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Outriggers needed: Lessons learned from a flipped aerial

Aerials have been designed with various layers of safety – and outriggers are one of them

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Most fire departments have aerial fire trucks sitting in their stations. There are many types of these aerial devices – a straight ladder stick, platform, rear mount, mid-mount, and telescopic or articulating boom. No matter what type of aerial device you have, they all have one common feature that’s needed for them to operate – outriggers.

Every aerial device needs to have outriggers to stabilize the aerial device. Without them, the aerial device will not be able to operate in a safe manner.

An aerial device has been designed and built with different layers of safety all working in an interconnected way. If the one layer of safety is not in place or activated, then the next layer of operation will not operate or be allowed to operate. Outriggers are one of those layers of safety that must be implemented in order for the aerial device to operate.

Leading up to the outriggers being deployed, there are other safety features that must be initiated – the maxi-brake, aerial master switch and perhaps an aerial power takeoff (PTO).

In our corresponding video, we have an incident involving an aerial device that tipped over with the ladder deployed. This resulted in a crushed car, a damaged aerial truck, and minor injuries to both firefighters and the occupants of the crushed vehicle.

The flip occurred in Plumstead Township, Pennsylvania, where an aerial was displaying a large American flag next to Route 611 for passing cars on Memorial Day.

While there have not been any official details released as to what went wrong, the pictures from the video show us what might have happened.

The outriggers are shown to be retracted, with the aerial ladder still deployed. It was reported that the truck was being relocated/moved to a different position when the incident occurred.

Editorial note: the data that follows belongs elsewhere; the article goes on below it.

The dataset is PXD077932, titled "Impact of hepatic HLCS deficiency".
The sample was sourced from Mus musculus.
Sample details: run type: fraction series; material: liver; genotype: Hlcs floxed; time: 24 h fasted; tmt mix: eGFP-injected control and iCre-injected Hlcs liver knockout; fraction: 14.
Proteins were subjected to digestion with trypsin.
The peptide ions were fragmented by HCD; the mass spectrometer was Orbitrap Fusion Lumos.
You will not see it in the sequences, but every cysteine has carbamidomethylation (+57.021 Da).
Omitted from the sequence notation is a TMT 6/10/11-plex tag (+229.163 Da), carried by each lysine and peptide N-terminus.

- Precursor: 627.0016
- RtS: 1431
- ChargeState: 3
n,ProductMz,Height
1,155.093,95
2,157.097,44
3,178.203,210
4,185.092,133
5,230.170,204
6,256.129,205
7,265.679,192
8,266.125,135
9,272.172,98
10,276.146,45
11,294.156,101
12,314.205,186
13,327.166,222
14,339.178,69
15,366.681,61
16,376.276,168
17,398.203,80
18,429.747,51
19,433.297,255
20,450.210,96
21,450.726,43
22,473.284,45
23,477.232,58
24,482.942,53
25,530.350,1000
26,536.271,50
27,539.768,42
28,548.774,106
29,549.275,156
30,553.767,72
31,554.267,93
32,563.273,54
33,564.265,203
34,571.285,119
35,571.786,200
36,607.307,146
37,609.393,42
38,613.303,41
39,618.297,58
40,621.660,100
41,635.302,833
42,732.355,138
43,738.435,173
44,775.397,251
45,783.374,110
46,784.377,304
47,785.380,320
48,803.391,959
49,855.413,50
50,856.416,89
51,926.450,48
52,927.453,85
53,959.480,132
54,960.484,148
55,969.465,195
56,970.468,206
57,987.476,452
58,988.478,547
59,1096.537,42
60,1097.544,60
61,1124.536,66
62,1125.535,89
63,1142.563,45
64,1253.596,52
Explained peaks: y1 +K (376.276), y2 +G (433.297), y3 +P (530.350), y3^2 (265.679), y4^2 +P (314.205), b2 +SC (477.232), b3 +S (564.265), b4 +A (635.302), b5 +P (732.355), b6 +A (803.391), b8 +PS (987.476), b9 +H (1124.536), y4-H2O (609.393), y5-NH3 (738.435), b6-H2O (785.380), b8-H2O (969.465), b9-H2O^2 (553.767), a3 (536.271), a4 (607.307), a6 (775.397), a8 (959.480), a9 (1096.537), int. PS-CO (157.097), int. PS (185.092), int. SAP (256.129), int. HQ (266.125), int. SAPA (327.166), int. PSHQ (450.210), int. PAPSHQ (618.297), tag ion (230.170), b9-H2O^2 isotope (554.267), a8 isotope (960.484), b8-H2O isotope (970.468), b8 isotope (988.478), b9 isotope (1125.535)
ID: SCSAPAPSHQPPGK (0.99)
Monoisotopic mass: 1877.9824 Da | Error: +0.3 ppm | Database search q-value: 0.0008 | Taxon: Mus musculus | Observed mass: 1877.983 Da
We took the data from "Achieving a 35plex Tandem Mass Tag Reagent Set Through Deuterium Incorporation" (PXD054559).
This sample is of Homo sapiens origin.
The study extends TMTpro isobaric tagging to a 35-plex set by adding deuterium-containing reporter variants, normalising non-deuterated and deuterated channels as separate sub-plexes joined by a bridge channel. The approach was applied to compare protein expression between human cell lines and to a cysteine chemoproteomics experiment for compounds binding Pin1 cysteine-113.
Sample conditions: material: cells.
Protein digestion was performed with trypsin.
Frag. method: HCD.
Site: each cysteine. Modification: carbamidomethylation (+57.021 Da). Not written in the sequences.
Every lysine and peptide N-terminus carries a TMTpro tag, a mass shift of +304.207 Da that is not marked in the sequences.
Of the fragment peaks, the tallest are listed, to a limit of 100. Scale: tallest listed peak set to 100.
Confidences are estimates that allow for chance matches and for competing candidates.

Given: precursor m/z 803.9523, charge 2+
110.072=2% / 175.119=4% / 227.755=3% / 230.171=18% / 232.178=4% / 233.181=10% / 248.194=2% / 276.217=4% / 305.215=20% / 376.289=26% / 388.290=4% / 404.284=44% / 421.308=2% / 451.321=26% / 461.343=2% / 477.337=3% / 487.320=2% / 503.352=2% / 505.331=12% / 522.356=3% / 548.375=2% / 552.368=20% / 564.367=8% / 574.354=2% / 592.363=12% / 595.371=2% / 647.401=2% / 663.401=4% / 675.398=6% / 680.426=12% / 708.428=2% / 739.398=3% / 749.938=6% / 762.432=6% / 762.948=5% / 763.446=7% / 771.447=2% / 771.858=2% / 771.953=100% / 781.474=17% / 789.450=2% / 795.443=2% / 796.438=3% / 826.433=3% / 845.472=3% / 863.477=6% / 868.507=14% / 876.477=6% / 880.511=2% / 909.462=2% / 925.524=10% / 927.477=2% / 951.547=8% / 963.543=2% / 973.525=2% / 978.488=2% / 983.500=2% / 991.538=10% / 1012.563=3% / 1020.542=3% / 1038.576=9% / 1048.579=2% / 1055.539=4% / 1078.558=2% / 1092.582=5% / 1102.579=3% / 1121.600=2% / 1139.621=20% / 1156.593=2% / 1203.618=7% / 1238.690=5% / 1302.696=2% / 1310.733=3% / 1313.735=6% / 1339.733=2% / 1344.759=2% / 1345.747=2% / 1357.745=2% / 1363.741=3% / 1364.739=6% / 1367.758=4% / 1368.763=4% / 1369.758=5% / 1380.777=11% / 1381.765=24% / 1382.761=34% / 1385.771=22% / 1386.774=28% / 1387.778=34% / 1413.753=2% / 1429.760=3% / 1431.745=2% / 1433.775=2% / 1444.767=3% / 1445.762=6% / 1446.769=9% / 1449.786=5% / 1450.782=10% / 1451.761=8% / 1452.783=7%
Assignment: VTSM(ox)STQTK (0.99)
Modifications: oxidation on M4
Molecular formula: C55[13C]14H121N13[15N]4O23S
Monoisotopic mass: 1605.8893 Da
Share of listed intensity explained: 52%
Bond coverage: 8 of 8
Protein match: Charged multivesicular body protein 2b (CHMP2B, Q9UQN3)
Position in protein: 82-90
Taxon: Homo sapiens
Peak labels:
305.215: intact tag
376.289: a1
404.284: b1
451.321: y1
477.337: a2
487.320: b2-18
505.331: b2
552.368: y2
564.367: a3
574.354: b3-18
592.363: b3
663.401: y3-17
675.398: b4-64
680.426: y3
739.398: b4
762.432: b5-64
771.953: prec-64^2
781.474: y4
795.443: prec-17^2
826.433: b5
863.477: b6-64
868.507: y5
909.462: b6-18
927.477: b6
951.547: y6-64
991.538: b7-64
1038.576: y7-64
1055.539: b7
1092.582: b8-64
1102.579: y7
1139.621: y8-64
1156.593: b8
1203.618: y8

The layers of safety features built into the aerial trucks are like little dominos being lined up: When everything in the process is followed and lined up correctly, the aerial truck works properly. When everything in the process is not followed and lined up correctly, the aerial truck will not work properly and safely.

This was the case in Pennsylvania. The dominos were lined up to fall toward a bad outcome.

There is never a time or need to circumvent the safety features of an aerial device, especially when there is no fireground emergency.

This incident reminds me of an incident at a bowling alley fire where an aerial truck was moved with firefighters in the platform – an action taken to save the firefighters’ lives from being burned. The outcome was a positive one, but it could have gone the other way.

An aerial device is a useful tool for the fireground, and when it is used within its limits, it performs extremely well, but when it is pushed beyond its limits, the truck will react based upon the forces placed upon it, which can be dangerous – and even deadly – for all involved.

Training time

After watching this video with your company, take the following steps to help prevent similar incidents:

  • Review your department’s standard operating procedures (SOPs) for your aerial apparatus.
  • Practice the use of the aerial’s outriggers in different situations, like short-jacking and various angles and slopes.
  • Conduct a training session looking at the different safety components of the aerial truck, where they are located, how they work, and how to override them if needed or allowed.

Mark van der Feyst has been in the fire service since 1998, currently serving as a firefighter with the Fort Gratiot Fire Department in Michigan. He is an international instructor teaching in Canada, the United States and India. He graduated from Seneca College of Applied and Technologies as a fire protection engineering technologist, and received his bachelor’s degree in fire and life safety studies from the Justice Institute of British Columbia and his master’s degree in safety, security and emergency management from Eastern Kentucky University. van der Feyst is the lead author of the book “Residential Fire Rescue” and “The Tactical Firefighter.” Connect with van der Feyst via email.